How to Close Your Business

Practice Areas

By: Jyoti Jhaveri

There may come a time when business owners need to end their business and close operations. This is a multi-step process, which we have outlined below.

STEP 1: Approval from business owners 

If you own a corporation or a limited liability company (LLC), you must secure approval for dissolving your company from all shareholders or members.

At small businesses, the shareholders or members of your company are generally involved in day-to-day operations and are aware of how your company is doing. Your company’s bylaws (corporation) or operating agreement (LLC) should outline how your company should pursue dissolution, and which approvals are needed.

In a corporation, your board of directors must draft and then approve a resolution to dissolve your company. Then, your shareholders will vote on this resolution. You must document and place these actions in your corporate record book. While LLCs do not face the same requirements, you should still document the decision to dissolve your company and its approval by members.

Step 2: Dissolving your business with the state 

You must file dissolution paperwork with the state where your corporation or LLC is incorporated. If your business has the foreign qualifications to transact business in additional states, you will need to file the same paperwork there as well.

The process to file your Certificate of Dissolution or Articles of Dissolution may vary from state to state:

  • In certain states, you may need to file these documents before notifying your creditors and resolving claims. In other states, the process is reversed.
  • You may need to obtain tax clearance before filing your Certificate of Dissolution in certain states and you would need to to pay any outstanding taxes that your company owes before completing this process.

step 3: filing taxes at the federal, state, and local levels 

You will need to formalize the close of your business with the Internal Revenue Service (IRS) and your state and local taxation agencies. Please check with the IRS for specific forms you must file, and state and local requirements.

If you have employees, you must ensure you complete all payroll reporting requirements before dissolving the company. Check in with your trusted Chugh CPAs, LLP professional to ensure you meet all the requirements for your business.

Step 4: winding up your business 

After your business’s dissolution is approved, you’ll need to close business affairs and liquidate assets.

Action to be taken:

  • Settle your business debts.
  • Notify customers, suppliers, vendors, insurance companies, and landlords of your business closure.
  • Notify your employees.
  • Cancel any registrations, licenses, and permits.
  • Withdraw from states where you have foreign qualifications.

Step 5: notifying creditors 

Send notices by mail to all your company’s creditors which detail:

  • That your company has been dissolved, or it has filed a statement of intent to dissolve.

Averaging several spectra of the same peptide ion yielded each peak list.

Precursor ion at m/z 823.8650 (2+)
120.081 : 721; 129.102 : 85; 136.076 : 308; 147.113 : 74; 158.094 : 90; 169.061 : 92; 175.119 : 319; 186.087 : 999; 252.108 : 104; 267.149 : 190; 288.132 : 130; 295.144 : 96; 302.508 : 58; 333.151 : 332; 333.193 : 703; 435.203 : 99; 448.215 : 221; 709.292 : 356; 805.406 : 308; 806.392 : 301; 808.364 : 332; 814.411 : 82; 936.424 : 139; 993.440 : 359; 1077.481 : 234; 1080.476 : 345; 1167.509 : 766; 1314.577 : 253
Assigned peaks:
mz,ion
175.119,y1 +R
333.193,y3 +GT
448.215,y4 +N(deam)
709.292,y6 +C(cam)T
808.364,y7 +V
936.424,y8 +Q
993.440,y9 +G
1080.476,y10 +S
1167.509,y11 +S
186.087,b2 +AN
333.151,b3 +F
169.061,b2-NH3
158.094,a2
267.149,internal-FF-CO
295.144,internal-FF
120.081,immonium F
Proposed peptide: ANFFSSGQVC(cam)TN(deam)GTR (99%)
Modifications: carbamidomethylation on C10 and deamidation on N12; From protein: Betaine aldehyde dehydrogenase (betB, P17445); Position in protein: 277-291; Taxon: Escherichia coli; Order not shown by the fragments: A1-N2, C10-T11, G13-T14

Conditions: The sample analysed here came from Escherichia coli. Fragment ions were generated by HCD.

• To which mailing address your creditors can send their claims.
  • A list of which information they should include in the claims.
  • The deadline for submitting claims, which is usually 120 days from the date you sent the notice.
  • A statement that claims will not be accepted after the deadline.

Depending on the state, creditors may be able to file claims to your company even if they are not known at the time of dissolution. Additionally, certain states require you to give a notice in the local paper about your company’s dissolution. Check with your Chugh, LLP legal professional for more information.

step 6: settling claims from creditors 

Your company can accept or reject claims from creditors. You must pay or arrange to pay accepted claims. For example, a creditor may agree to settle your claim for 80% less than the original claim amount.

For claims that your company rejects, you must advise the creditor in writing that you are rejecting their claims. Check with your Chugh, LLP legal professional for help with settling and rejecting claims.

Step 7: distributing remaining assets 

Once your company has paid off its remaining claims, you can distribute the company’s assets to its owners. Generally, assets are delivered based on percentage of ownership. For example, a 25% owner should receive 25% of the company’s remaining assets. These distributions must be reported to the IRS.

For corporations with multiple stock classes, your corporate bylaws should provide instructions for distributing assets to your shareholders. In an LLC, this procedure should be outlined in your operating agreement. Your Chugh CPAs, LLP professional can help with distribution and liability information.


Winding up a business is a complicated process with multiple steps. To make sure your business meets its compliance requirements, contact the accounting professional with whom you work at Chugh CPAs, LLP.

[1] Internal Revenue Code (IRC) Section 1031.